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VIGRE seminar, Fall 2002: Introduction to Computational Algebraic Geometry

Maurice Rojas
Students enrolled:
Maria Kobiela and Ryan Thomas (undergraduates). Marvin Decker, Jyh-Ming Lien, Suhir Pargaonkar, Swaminatha Sethuraman, Jody Wilson, Zhigang Zhang (graduate students).

Algebraic geometry was born over two millenia ago, with the aim of understanding how to solve systems of polynomial equations. Ironically, algebraic geometry courses nowadays rarely talk about the most efficient way to solve a polynomial system you may encounter in practice. The need for robust and efficient algorithms for algebraic geometry is now motivated by numerous applications: even a short list would have to include chemistry, signal processing, robotics, coding theory, optimization, mathematical biology, computer vision, game theory, and statistics.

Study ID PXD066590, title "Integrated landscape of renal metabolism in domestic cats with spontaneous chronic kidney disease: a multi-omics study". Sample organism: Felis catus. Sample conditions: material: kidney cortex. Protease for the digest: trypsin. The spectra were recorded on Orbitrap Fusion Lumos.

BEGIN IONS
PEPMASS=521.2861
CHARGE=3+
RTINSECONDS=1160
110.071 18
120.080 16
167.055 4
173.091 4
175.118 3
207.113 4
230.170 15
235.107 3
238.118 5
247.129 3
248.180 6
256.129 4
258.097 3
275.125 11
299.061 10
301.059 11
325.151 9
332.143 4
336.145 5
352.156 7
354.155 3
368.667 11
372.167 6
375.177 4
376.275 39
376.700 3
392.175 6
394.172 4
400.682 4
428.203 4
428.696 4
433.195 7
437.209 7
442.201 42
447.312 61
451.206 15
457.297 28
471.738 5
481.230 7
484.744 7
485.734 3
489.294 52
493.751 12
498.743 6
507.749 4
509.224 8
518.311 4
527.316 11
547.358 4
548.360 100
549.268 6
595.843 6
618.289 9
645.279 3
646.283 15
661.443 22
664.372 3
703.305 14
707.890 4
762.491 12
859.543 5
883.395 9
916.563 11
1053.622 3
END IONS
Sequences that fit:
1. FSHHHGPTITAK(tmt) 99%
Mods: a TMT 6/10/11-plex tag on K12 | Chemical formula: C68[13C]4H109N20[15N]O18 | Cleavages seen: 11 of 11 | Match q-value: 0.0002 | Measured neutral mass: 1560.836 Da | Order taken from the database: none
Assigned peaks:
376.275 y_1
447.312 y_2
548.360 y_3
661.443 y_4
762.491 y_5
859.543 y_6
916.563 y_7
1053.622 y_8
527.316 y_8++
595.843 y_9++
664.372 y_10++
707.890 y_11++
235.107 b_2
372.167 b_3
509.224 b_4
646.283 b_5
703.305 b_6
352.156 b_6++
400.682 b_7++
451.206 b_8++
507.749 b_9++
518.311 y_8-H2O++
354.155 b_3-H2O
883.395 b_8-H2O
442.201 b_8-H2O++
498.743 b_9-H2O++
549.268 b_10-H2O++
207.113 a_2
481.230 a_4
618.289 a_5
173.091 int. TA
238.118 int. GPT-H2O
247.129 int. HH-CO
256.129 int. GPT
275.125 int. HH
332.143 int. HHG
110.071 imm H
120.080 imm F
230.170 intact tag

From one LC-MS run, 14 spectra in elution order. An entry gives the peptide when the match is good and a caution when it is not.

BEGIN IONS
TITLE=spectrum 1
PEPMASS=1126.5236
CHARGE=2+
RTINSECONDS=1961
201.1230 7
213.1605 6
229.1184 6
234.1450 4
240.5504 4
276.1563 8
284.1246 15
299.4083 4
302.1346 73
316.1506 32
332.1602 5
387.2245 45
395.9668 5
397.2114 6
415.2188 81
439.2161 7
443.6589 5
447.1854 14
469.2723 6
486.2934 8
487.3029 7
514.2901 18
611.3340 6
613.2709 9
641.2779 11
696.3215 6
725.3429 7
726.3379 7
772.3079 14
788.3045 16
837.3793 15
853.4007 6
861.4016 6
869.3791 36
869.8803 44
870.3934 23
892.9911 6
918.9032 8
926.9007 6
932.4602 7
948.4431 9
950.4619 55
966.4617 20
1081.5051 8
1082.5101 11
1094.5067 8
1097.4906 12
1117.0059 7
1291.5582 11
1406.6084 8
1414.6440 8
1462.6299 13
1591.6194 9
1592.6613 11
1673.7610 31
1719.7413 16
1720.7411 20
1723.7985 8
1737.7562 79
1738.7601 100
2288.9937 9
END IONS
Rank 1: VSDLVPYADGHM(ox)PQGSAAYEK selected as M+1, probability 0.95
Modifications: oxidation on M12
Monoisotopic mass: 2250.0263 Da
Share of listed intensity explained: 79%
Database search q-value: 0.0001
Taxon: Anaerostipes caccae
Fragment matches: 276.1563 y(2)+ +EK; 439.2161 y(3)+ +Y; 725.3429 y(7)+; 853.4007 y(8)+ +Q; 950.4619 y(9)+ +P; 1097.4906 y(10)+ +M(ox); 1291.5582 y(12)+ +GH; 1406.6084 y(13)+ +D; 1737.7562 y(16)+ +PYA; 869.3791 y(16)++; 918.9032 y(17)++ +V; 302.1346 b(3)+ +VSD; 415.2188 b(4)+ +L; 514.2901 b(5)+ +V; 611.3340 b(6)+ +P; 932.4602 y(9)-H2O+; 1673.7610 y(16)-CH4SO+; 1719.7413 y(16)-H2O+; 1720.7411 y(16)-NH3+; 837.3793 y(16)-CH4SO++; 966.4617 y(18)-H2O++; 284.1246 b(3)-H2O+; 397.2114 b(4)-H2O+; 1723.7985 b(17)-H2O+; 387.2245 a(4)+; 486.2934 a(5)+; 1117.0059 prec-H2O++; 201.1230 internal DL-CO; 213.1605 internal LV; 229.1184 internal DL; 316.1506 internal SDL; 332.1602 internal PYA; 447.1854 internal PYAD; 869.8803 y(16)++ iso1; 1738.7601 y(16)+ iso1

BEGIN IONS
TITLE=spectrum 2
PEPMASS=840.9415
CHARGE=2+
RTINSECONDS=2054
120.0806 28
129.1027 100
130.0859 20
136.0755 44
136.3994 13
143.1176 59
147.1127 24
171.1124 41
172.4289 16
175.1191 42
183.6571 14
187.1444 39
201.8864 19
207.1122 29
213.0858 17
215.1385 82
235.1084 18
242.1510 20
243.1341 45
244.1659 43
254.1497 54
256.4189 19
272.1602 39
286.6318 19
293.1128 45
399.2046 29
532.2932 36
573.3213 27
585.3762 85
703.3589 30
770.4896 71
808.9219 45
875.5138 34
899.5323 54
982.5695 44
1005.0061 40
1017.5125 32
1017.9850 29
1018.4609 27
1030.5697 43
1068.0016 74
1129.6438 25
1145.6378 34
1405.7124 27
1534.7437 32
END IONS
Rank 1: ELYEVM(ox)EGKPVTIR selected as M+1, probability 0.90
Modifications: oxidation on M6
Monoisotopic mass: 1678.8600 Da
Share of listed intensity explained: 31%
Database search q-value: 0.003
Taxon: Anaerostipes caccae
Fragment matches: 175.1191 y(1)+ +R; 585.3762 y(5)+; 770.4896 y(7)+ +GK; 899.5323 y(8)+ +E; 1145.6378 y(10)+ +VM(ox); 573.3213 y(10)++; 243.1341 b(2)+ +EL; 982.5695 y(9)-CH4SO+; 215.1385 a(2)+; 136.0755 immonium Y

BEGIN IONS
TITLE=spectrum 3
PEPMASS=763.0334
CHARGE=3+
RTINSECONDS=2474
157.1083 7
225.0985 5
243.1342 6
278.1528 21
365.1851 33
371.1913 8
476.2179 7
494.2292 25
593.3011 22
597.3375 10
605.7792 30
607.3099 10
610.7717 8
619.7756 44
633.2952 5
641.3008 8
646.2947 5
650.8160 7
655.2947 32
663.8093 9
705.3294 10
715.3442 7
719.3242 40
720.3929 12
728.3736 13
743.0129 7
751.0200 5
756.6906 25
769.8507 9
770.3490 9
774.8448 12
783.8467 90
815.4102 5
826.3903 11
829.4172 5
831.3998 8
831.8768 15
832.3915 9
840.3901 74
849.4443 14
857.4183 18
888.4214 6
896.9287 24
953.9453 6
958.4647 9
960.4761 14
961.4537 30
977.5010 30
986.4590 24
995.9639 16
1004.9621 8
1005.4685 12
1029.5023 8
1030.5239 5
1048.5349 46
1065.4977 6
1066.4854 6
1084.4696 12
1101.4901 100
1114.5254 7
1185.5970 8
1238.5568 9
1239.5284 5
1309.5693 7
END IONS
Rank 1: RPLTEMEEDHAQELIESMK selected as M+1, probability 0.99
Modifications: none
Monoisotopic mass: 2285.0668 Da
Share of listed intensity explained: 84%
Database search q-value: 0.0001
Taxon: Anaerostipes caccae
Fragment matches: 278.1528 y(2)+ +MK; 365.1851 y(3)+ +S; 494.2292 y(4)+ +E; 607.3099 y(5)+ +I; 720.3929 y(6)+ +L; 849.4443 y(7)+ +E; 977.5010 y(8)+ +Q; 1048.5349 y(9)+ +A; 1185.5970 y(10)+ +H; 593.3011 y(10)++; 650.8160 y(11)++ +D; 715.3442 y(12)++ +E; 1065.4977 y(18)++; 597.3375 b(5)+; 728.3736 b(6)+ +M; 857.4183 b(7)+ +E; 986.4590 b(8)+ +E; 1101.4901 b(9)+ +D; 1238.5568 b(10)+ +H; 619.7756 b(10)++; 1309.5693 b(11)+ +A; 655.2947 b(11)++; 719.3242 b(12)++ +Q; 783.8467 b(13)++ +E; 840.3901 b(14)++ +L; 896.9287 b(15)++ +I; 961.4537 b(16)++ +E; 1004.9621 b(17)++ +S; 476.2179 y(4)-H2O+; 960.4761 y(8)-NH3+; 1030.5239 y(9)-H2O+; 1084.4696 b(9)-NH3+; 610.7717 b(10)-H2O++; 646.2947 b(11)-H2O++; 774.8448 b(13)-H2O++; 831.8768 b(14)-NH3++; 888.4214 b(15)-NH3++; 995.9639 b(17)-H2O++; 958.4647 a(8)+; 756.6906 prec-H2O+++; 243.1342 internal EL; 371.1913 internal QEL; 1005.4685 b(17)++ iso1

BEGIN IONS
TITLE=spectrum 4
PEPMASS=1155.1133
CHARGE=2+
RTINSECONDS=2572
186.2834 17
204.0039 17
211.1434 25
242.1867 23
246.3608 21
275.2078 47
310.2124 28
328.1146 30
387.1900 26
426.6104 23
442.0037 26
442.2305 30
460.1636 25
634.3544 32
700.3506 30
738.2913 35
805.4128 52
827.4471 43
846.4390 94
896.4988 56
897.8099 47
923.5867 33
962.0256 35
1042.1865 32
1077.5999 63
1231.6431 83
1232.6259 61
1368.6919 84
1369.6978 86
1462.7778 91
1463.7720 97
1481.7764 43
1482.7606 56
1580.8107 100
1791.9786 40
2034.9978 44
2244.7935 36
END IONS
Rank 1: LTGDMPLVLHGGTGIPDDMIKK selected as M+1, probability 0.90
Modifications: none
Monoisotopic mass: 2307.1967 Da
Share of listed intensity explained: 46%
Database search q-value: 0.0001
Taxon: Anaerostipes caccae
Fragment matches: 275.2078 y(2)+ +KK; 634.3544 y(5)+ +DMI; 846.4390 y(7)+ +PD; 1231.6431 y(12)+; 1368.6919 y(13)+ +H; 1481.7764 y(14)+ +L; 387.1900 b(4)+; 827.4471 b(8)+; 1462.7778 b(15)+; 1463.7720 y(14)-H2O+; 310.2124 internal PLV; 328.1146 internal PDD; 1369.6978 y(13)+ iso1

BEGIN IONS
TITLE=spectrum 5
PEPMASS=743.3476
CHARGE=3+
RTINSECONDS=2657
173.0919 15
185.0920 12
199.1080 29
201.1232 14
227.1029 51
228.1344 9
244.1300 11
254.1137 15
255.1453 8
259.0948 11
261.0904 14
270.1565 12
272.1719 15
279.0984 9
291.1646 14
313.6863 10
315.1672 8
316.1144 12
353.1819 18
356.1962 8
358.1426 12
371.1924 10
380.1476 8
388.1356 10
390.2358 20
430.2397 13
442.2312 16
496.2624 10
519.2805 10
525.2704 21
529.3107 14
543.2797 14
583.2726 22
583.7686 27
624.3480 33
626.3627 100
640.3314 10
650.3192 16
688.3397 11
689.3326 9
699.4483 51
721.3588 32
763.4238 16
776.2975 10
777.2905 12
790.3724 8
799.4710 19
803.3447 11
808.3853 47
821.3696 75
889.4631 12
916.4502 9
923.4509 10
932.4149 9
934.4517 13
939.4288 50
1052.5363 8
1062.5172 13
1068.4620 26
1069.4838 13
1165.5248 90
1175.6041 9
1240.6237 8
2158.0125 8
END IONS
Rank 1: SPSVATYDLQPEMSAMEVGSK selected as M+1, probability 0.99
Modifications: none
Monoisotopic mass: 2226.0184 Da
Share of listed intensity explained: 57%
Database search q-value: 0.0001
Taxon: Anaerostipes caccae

This course takes a novel --- albeit 2000 year old --- approach by focusing on the mathematics most relevant to solving polynomial systems. The course is geared toward upper division students in mathematics, computer science, and engineering, but with plenty of topics that graduate students can pursue in greater depth. The emphasis will be on concrete constructions and algorithms, so a strong algebra background is not required --- any necessary algebra will be developed as needed.